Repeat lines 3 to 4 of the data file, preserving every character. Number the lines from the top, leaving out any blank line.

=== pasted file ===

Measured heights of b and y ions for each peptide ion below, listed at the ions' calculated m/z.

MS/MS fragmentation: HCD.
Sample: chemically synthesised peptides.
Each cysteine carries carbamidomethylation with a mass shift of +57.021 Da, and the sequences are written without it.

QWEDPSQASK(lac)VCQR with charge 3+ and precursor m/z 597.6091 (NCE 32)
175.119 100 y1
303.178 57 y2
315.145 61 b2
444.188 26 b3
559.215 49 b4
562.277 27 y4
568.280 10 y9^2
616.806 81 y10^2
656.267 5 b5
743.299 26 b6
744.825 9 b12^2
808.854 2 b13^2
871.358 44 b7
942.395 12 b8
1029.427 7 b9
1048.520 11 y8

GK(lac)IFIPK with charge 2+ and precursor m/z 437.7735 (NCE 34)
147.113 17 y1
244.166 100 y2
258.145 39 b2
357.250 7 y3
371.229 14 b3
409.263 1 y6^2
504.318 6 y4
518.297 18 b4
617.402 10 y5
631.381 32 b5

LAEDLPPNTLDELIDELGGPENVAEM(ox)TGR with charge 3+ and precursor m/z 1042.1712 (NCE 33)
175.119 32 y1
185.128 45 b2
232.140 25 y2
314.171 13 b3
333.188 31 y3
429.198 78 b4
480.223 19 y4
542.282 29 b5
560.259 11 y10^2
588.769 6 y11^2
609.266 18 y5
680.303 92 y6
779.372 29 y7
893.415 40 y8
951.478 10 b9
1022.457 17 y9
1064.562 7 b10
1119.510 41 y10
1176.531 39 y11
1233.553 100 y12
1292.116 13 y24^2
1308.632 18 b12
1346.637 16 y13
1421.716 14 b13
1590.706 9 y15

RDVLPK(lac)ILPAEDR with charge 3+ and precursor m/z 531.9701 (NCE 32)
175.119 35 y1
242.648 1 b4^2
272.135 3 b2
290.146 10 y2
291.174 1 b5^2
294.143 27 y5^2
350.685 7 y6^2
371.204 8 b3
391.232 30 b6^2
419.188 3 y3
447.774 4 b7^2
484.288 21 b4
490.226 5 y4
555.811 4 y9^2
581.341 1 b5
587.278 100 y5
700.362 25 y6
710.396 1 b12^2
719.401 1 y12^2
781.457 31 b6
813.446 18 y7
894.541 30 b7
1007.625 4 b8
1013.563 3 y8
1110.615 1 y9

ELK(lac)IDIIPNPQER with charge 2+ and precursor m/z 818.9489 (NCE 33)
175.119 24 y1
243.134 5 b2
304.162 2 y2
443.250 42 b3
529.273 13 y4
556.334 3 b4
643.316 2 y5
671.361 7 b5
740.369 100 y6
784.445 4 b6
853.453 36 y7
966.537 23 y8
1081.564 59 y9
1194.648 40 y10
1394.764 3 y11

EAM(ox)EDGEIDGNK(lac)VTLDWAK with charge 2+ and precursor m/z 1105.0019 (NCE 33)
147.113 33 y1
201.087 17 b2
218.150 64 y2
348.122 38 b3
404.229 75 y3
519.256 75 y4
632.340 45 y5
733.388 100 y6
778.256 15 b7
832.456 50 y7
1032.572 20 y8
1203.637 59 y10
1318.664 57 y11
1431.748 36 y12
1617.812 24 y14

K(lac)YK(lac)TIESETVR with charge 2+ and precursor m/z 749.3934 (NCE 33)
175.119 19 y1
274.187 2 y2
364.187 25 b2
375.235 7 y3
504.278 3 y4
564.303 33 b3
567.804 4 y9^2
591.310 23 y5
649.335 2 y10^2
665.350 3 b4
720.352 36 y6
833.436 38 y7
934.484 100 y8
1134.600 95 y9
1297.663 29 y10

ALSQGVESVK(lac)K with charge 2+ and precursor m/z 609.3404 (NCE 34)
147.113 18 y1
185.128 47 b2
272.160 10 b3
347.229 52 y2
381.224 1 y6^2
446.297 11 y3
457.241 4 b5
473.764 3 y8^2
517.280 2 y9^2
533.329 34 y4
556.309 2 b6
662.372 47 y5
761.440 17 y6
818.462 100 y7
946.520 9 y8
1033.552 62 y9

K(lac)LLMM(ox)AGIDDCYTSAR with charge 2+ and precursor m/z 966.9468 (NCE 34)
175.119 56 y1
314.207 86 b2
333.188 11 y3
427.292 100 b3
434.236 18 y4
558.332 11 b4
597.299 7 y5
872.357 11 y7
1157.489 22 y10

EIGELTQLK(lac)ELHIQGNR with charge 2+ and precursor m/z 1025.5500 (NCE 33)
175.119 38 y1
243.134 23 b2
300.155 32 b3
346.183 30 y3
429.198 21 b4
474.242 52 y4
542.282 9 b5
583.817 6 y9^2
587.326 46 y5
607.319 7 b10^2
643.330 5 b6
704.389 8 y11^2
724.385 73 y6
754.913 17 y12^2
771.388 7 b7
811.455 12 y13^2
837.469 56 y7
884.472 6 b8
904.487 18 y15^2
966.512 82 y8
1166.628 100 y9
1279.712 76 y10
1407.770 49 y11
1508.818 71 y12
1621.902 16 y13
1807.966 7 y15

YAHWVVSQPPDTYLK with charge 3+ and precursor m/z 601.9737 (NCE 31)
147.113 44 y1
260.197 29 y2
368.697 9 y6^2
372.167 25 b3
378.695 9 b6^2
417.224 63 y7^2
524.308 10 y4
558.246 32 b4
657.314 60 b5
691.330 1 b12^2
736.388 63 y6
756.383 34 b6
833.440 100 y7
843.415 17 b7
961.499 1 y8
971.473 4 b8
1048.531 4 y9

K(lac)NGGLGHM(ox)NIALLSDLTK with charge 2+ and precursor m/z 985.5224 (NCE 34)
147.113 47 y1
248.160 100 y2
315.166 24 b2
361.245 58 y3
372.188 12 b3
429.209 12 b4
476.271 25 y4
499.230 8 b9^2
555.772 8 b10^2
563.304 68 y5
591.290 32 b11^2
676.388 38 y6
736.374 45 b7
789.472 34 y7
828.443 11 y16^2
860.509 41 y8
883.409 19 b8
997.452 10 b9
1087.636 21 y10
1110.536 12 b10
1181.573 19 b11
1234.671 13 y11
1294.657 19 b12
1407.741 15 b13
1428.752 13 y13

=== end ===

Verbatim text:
Sample: chemically synthesised peptides.
Each cysteine carries carbamidomethylation with a mass shift of +57.021 Da, and the sequences are written without it.